“Atheism” means “without a god,” but it does not mean without a religion. Some atheists live their lives without harassing others into accepting their beliefs. They don’t believe in any gods and it is as simple as that. But there are other atheists, the religious ones, who are more dogmatic in their beliefs than are the adherents of traditional religions. They preach their beliefs; they attempt to convert; they battle other religions.
It is these religious atheists who have erected a monument to their religion (complete with its own symbol) in front of the Bradford County, Florida, courthouse, in front of which is also a monument of the biblical Ten Commandments. Were the Ten Commandments, the presence of a rival religion, not there, these atheists, of the American Atheists group, would not have waged their crusade in front of this particular courthouse. They would have moved onward to another public location in need of a good unholy conquering.
The unveiling was witnessed by a congregation of approximately 200 devotees who took photos of themselves sitting on the monument, which is in the form of a bench.
Hypocritically, this very same American Atheists group once sued to have the Ten Commandments removed from this very courthouse. Obviously they thought it was wrong to have them there, which makes this atheist-monument erection* of theirs seem like an act of the childish belief that two wrongs do make a right. (*Double entendre noticed after the fact, but kept in because it is fitting.)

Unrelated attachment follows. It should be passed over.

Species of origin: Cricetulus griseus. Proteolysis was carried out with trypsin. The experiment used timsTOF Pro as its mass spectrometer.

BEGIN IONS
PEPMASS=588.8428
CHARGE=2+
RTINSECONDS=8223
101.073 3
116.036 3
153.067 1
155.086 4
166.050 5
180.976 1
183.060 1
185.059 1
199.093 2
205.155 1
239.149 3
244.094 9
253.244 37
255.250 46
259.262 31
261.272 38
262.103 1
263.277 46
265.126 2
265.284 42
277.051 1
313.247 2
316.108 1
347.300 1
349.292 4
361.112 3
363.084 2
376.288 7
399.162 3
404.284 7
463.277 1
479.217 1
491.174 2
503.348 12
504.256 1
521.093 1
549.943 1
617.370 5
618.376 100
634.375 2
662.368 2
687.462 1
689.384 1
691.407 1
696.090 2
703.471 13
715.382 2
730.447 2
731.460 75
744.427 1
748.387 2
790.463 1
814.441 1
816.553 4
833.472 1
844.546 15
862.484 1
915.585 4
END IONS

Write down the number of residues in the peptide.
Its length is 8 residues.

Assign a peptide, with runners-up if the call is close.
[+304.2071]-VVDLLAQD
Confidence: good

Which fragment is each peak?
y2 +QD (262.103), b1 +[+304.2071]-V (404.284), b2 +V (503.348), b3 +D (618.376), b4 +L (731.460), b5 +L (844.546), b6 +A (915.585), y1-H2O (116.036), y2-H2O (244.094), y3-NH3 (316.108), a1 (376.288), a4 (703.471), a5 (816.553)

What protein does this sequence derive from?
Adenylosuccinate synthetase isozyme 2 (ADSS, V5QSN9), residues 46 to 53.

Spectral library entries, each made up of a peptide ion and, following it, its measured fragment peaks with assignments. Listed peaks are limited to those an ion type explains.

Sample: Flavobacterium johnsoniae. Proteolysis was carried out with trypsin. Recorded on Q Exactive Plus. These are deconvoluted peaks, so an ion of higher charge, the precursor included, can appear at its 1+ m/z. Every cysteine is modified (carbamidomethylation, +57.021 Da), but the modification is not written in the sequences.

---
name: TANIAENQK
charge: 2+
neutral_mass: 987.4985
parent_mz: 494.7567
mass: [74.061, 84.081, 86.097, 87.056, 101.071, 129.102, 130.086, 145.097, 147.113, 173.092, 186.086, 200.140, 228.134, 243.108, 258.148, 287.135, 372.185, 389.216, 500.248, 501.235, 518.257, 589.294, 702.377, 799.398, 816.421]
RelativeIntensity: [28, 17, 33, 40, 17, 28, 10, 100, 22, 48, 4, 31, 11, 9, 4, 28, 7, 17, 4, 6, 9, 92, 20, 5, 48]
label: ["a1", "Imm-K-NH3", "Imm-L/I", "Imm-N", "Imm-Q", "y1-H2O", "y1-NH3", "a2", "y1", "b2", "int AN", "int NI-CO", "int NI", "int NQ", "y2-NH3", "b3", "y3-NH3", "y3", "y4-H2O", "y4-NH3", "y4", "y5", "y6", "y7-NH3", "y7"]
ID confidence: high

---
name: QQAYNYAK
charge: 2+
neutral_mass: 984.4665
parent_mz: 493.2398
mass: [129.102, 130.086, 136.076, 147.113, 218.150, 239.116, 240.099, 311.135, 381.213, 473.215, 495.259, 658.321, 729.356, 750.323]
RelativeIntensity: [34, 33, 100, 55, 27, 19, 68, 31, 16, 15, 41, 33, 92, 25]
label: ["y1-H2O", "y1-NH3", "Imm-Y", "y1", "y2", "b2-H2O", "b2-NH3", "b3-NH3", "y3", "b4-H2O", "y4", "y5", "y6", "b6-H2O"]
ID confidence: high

Atheists have the right to place in public whatever declarations of whatever religious beliefs they want to, even their secular ones. The First Amendment’s statement on religion is primarily that Congress, i.e. the federal government, cannot create any law to declare a national belief system, which would include secular ones. But it doesn’t say anything about states declaring state religions, and it certainly doesn’t say anything about being prohibited from displaying one’s religion on the property of state government, which is all a Ten Commandments display outside a courthouse amounts to.
It is interesting that the Ten Commandments, the set of Judeo-Christian deeds both forbidden and demanded, provokes such fuss and fury from atheists while, simultaneously, atheists say they care so little about them. I cannot empathize with these religious nonbelievers because I have never felt the burning desire to declare war against something towards which I profess apathy (apathy being the only rational feeling to have toward something that isn’t harming you and which doesn’t affect you).
What “nonexistent” god’s existence are they trying to quiet? What “nonexistent” moral code’s existence are they trying to smother? Atheists as of late, who feel emboldened by—let’s face it—Democrats, come across more pathetic than apathetic, seeking battles where there need be none, in effort to exert with quite religious fervor their supposed “non-religion.”